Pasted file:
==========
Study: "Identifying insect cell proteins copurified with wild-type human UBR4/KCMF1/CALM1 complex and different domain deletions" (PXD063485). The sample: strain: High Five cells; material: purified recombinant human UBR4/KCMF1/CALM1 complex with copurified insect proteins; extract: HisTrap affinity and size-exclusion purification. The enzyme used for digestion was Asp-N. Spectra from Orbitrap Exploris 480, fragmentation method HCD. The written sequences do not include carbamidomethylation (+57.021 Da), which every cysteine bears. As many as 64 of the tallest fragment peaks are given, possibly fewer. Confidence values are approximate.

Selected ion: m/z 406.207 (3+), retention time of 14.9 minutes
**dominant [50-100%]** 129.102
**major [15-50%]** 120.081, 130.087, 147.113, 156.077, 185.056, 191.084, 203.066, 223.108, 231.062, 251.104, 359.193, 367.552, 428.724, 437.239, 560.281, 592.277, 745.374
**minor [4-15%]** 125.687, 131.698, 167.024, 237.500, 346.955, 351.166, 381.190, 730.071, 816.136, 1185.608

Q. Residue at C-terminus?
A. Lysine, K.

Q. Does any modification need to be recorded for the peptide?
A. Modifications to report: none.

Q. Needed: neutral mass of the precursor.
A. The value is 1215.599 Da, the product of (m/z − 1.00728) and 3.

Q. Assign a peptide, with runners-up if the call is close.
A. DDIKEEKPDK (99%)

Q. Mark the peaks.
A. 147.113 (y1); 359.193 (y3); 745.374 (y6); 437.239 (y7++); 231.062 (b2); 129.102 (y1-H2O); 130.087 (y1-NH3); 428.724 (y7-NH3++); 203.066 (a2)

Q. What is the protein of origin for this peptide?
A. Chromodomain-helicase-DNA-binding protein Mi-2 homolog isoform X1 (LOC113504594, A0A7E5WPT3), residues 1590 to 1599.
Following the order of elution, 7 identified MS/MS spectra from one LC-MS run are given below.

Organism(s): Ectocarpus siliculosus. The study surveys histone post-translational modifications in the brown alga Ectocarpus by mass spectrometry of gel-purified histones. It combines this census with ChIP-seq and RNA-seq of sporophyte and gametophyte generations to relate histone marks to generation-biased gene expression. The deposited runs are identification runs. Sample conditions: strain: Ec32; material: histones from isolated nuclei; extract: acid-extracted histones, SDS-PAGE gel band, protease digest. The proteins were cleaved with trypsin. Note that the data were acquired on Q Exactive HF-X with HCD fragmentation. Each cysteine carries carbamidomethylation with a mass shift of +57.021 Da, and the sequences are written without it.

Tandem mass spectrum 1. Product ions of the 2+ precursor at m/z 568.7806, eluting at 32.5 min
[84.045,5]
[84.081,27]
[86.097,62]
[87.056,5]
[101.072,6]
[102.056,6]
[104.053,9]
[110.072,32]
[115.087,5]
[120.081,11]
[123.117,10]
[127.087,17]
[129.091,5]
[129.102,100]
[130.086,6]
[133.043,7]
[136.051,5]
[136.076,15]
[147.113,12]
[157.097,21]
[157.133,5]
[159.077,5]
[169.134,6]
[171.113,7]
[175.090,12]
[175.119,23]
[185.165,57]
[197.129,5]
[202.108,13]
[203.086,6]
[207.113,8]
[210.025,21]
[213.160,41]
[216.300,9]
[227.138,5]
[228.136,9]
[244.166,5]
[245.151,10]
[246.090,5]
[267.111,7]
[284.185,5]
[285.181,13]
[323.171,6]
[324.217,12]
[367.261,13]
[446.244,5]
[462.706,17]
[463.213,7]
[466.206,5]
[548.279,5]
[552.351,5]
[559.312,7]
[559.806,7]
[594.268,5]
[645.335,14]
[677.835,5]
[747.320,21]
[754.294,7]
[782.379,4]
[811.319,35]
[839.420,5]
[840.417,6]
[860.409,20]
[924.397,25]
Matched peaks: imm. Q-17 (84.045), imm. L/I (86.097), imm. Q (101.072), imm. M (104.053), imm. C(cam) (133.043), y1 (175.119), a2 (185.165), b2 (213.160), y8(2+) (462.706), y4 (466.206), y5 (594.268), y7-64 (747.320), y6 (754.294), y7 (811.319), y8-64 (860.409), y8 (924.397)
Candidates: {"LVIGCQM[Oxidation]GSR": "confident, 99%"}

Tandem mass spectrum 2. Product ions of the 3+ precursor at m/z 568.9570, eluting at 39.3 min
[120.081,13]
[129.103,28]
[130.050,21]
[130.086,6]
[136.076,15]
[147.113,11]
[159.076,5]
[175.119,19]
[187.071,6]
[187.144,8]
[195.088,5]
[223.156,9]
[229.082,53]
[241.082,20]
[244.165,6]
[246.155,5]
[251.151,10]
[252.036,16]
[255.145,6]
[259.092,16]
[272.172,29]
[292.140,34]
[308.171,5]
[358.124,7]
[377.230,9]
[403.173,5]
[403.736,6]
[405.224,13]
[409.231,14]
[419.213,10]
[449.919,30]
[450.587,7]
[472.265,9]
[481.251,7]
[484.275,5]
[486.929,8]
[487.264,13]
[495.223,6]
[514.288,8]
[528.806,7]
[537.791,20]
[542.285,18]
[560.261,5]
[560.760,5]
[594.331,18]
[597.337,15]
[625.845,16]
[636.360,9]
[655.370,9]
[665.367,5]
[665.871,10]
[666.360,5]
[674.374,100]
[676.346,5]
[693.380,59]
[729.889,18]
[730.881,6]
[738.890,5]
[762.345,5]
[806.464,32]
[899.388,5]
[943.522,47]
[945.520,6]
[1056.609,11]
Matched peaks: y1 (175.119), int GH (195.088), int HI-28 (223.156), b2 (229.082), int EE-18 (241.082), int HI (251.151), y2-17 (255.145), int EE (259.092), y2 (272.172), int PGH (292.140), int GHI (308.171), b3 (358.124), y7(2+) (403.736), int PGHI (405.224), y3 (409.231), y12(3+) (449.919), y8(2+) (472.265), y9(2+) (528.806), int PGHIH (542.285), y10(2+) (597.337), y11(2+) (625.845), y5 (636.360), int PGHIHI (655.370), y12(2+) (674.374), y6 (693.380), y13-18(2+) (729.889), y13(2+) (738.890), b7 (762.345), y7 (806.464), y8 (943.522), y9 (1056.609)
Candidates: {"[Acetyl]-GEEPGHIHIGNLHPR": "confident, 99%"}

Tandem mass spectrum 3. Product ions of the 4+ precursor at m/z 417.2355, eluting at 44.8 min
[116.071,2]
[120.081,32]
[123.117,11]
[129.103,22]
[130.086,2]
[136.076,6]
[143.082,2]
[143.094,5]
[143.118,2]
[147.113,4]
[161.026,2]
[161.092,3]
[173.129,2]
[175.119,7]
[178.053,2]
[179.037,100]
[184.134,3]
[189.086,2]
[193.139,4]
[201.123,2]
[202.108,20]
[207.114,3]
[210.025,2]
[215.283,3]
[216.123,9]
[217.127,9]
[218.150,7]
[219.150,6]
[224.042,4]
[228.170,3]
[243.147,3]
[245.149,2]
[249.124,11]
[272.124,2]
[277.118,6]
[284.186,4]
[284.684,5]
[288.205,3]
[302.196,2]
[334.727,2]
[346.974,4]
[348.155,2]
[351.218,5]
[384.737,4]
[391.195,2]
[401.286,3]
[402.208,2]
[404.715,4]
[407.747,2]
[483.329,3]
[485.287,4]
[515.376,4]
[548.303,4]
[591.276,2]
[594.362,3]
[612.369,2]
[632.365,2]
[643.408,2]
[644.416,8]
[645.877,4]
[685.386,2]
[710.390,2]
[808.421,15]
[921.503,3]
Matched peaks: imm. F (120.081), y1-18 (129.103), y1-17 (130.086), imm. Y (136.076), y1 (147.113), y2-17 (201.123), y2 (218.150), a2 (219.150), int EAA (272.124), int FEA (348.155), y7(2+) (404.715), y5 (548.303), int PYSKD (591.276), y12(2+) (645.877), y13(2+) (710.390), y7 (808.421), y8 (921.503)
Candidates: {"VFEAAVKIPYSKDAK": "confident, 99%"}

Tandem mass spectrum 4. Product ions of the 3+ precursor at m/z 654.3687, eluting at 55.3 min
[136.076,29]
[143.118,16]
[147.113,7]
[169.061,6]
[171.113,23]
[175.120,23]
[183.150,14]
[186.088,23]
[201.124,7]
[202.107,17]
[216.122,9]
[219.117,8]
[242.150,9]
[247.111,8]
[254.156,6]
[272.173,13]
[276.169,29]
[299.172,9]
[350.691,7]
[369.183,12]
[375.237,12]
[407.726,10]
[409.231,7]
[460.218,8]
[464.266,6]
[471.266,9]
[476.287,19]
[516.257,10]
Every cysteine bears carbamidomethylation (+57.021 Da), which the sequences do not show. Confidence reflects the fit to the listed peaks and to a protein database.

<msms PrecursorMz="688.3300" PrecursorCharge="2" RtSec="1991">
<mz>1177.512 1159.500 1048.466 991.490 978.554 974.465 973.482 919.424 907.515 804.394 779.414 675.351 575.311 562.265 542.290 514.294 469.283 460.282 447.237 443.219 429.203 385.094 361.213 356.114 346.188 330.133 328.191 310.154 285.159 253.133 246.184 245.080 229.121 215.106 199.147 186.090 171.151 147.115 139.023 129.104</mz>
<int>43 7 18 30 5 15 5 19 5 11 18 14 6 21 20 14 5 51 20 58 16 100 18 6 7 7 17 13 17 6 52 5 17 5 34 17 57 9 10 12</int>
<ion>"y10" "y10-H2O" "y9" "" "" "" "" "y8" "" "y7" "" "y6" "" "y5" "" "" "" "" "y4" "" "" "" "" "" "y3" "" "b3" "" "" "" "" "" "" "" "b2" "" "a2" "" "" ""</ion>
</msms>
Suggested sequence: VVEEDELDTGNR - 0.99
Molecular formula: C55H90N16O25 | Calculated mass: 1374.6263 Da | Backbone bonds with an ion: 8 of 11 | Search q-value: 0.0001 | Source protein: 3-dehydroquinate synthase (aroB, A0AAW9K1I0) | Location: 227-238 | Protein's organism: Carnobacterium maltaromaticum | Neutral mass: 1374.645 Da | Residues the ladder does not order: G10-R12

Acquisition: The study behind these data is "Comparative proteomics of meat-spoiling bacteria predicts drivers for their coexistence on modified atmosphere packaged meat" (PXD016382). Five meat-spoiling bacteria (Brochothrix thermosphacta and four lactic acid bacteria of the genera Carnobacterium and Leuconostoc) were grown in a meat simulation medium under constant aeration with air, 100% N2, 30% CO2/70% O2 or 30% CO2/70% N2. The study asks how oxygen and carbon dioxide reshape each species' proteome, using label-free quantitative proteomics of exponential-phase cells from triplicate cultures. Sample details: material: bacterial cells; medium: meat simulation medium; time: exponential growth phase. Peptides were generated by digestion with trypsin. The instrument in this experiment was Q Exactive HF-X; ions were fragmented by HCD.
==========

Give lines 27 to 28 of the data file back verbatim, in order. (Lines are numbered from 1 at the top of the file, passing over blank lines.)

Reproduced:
[104.053,9]
[110.072,32]